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Belt’s Beer Garden: Juicy Fruit

Bearded Iris Mood Ring: Pineapple, Mango, Pink Guava & Perrin Push Hop Strawberry


Happy New Beers everybody!! And, to start 2019 off right, I bring you two juicy IPAs enhanced with fruit to make them even better.

First up, a brewery that’s been making a lot of noise in Music City...Bearded Iris.

Bearded Iris, out of Nashville, Tennessee, will be celebrating their third birthday in early February. But, in that short amount of time, they have become one of the state’s best – and one of my top-5 – breweries.

BIBCO is now available throughout Tennessee and in the major cities of Kentucky. They are known for their amazing IPAs, including their Mood Ring – a double IPA made with Citra, Mosaic, and Vic Secret hops and a healthy dose of lactose to make it smooth and creamy.

But, instead of leaving Mood Ring as it is, they’ve began taking that same base and adding various fruits to it. I was lucky enough to get my hands on one of those variations.

The version I have today takes the original Mood Ring but has the added bonus of pineapple, mango, and pink guava to make it sound even more dreamy. It’s sold in four-packs of 16-ounce cans that cost a bit higher ($16 at the brewery) but each beer has a very nice 8.5% ABV attached to it.

When poured, Mood Ring: PMG was a slightly hazy straw color that thinned out towards the bottom of the glass. There was surprisingly little head, no more than a thin line ever appeared, but you could certainly here the carbonation crackle as it was poured.

On the nose this beer was sweet and fruity. The lactose providing a soft vanilla sweetness up front with each of the fruit additives easily being picked up behind the lactose. The pineapple seemed to be most prevalent, as is the case with that fruit (it tends to take over the other flavors sometimes), but the mango and guava were both noticeable as well.

My first sip started with a surprising amount of carbonation that quickly fizzled away and made room for the massive flavors that came flooding across my taste buds shortly thereafter.

It started with that silky vanilla from the lactose briefly before a pineapple tartness kicked in with its usual sting.

And, while that typical pineapple acidity did lead for a good portion – mostly in the middle of the sip – the mango and pink guava were definitely not pushed out by the pineapple. Instead, those flavors swelled up early before the pineapple took control and then again, briefly, as all the flavors were coming to a close.

Mood Ring: PMG ended very cleanly and very quickly. All that remained after a few moments was a slightly dry feeling, which just made me want to go back for more even faster.

Somehow this beer is a double IPA…which boggles my mind because, outside of a hint of hoppy bitterness near the end of everything, this version of Mood Ring tastes like you’re drinking a carbonated fruit cocktail drink. It’s dangerously easy to drink for beer with an ABV over 8%.

If you see this variation of Mood Ring, or any other version, or hell, any Bearded Iris brew really…it’s a very safe bet to just buy it. Well worth the cost and always delicious.


Up next, a brewery from the MAClands of Michigan - Perrin.

Perrin Brewing, out of Comstock Park, Michigan, can now be found in Illinois, Michigan, and Ohio with a few locations stocking them in Colorado, Florida, and North Carolina.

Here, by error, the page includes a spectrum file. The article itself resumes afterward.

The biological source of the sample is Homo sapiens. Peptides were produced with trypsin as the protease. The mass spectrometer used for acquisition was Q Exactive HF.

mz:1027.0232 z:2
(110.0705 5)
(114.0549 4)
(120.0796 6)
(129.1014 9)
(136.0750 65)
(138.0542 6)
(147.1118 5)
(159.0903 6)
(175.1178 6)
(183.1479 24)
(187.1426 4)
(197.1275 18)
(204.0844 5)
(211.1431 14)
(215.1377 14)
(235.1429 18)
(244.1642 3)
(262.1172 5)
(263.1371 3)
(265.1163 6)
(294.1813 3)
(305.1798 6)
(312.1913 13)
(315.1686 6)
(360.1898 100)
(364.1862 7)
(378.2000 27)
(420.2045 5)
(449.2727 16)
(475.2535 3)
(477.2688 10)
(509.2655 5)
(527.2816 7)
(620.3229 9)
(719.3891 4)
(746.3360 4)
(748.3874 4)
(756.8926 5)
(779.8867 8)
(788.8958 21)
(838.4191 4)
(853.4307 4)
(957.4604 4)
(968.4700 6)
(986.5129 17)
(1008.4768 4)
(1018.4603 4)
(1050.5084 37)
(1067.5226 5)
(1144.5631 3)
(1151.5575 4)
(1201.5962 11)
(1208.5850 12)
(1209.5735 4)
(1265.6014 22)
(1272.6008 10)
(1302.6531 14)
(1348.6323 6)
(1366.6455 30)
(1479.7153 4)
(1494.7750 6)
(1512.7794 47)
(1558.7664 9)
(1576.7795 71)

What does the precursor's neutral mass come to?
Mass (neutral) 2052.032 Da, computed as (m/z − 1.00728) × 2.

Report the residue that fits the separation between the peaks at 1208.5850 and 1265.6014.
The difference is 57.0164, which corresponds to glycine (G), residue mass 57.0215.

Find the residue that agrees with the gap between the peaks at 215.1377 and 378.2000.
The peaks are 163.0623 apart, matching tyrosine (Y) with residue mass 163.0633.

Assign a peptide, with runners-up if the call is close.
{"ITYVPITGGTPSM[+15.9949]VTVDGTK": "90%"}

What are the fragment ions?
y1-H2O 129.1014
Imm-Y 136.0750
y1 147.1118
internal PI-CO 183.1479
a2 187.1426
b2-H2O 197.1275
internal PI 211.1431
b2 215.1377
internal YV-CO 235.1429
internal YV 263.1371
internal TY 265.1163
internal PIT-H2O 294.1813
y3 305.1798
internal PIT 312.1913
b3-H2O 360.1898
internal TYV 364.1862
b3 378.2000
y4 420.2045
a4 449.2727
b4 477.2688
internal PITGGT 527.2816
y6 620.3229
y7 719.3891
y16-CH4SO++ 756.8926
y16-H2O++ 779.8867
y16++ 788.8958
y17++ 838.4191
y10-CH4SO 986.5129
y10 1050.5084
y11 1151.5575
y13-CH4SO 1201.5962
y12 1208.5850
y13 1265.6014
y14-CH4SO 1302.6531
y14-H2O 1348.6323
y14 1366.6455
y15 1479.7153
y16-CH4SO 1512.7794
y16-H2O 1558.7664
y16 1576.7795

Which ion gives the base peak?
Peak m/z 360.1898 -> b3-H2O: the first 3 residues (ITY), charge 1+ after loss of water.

And, while I can’t speak for the rest of the country, they’ve really made a huge push here in Chicagoland since they’ve started distributing here just over a year ago.

And, speaking of push… back in late October they introduced Push Hop, the first in their new line of “sorbet IPAs”, a New England-style IPA brewed with lactose and fruit (very similar to a milkshake IPA).

Their inaugural version is Push Hop Strawberry which is, naturally, brewed with massive quantities of strawberries in addition to the lactose. It has a solid 6.3% ABV and about 35 IBU. A six-pack runs a few dollars above average, setting you back $13.

Push Hop Strawberry poured a dark pink, nearly red color and matched the can’s label perfectly. About a finger of bright white head fizzled up before quickly disappearing into a light dusting across the top.

Strawberries dominated the aroma, as one might expect from both the color and name. But there was also a strong grainy scent, like that of oats and wheat, that was right behind the fruit and accompanied by a hoppy bitterness.

My first swig started with a minute carbonated sting before a rush of fruit flavoring reared up and took control.

There was no other way to describe it. It was a tidal wave of juicy, and surprisingly tart, strawberry puree flavoring washing over my tongue. There was a sharp sour sting that I was not expecting from the strawberries but it didn’t last too long as was quickly outdone by the beer’s other flavors.

After the attack of strawberry flavoring, those oats from the aroma made an appearance, bringing a grainy flavor that killed any hop bitterness while allowing the fruit to keep control of the show.

The lactose wasn’t as noticeable as I thought it would be and, honestly, I would have liked to see more of it in there. There wasn’t that creamy and sweet milkshake/sorbet flavor that I was hoping to see and, instead, it drank like a typical fruited ale.

Push Hop ended quickly and cleanly with no real aftertaste and just a hint of dryness sticking about. And, after a few moments, even that dry feeling had vanished.

Overall, it was a rather easy to drink beer with tons of strawberry flavor and a moderate tartness to it. I would have like to see more lactose to create that creamier feel and flavor to this “sorbet IPA” as it was more just a fruited beer than anything.